Second creation, 1474

Richard of Shrewsbury
also: Duke of Norfolk (1477), Earl of Norfolk (1477), Earl of Nottingham (1476), possibly Earl of Warenne (1477)
Richard of Shrewsbury.jpg 17 August 1473
Second son of King Edward IV and Elizabeth Woodville
Anne de Mowbray
15 January 1478
no children
Disappeared in the Tower of London, with his older brother, the "Princes in the Tower".
Richard disappeared without known issue and the title of duke became extinct.

Third creation, 1494

Henry Tudor
1494–1509 [8]
also: Prince of Wales (1504), Duke of Cornwall (1502)
HenryVIII 1509.jpg 28 June 1491
Greenwich Palace, London
son of Henry VII and Elizabeth of York
Catherine of Aragon
11 June 1509 – 23 May 1533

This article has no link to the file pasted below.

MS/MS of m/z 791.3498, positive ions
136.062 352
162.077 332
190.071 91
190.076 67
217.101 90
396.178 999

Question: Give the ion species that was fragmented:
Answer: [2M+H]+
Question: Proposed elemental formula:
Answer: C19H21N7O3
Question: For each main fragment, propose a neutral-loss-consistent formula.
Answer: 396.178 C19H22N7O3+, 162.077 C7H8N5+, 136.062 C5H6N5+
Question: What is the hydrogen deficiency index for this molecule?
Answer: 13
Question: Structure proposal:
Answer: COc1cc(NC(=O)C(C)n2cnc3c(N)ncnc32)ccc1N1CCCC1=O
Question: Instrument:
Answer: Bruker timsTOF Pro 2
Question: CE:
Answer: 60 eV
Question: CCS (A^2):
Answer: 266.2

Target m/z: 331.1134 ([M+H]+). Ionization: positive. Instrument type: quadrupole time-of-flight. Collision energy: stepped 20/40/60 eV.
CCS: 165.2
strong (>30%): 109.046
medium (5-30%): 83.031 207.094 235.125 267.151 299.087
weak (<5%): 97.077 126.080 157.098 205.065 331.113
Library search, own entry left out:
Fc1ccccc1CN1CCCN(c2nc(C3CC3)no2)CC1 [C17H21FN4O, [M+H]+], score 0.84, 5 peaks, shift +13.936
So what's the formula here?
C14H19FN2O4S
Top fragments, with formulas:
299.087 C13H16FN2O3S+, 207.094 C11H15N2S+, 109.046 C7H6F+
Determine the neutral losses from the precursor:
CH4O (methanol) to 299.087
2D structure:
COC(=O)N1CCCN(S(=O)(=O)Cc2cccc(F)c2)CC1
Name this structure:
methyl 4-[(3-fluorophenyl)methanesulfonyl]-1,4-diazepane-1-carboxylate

1 surviving daughter, others stillborn or briefly-lived

Anne Boleyn
25 January 1533 – 17 May 1536
1 daughter

Jane Seymour
30 May 1536 – 24 October 1537
1 son

Anne of Cleves
6 January 1540 – 9 July 1540
no children

Catherine Howard
28 July 1540 – 23 November 1541
no children

Catherine Parr
12 July 1543
no children
28 January 1547
Whitehall Palace, London
aged 55
Henry succeeded as Henry VIII in 1509 upon his father's death and the title of duke merged with the crown.

Fourth creation, 1605

Charles Stuart
1605–1625 [9]
also: Duke of Albany (1600);
Prince of Wales (1616), Duke of Cornwall and Duke of Rothesay (1612)
Charles I (1625).jpg 19 November 1600
Dunfermline Palace, Dunfermline
son of James I and Anne of Denmark
Henrietta Maria of France
13 June 1625
9 children
30 January 1649
Whitehall Palace, London
aged 48
Charles succeeded as Charles I in 1625 upon his father's death and the title of duke merged with the crown.

Fifth creation, 1633/1644

James was styled Duke of York from birth and officially created as such in 1644.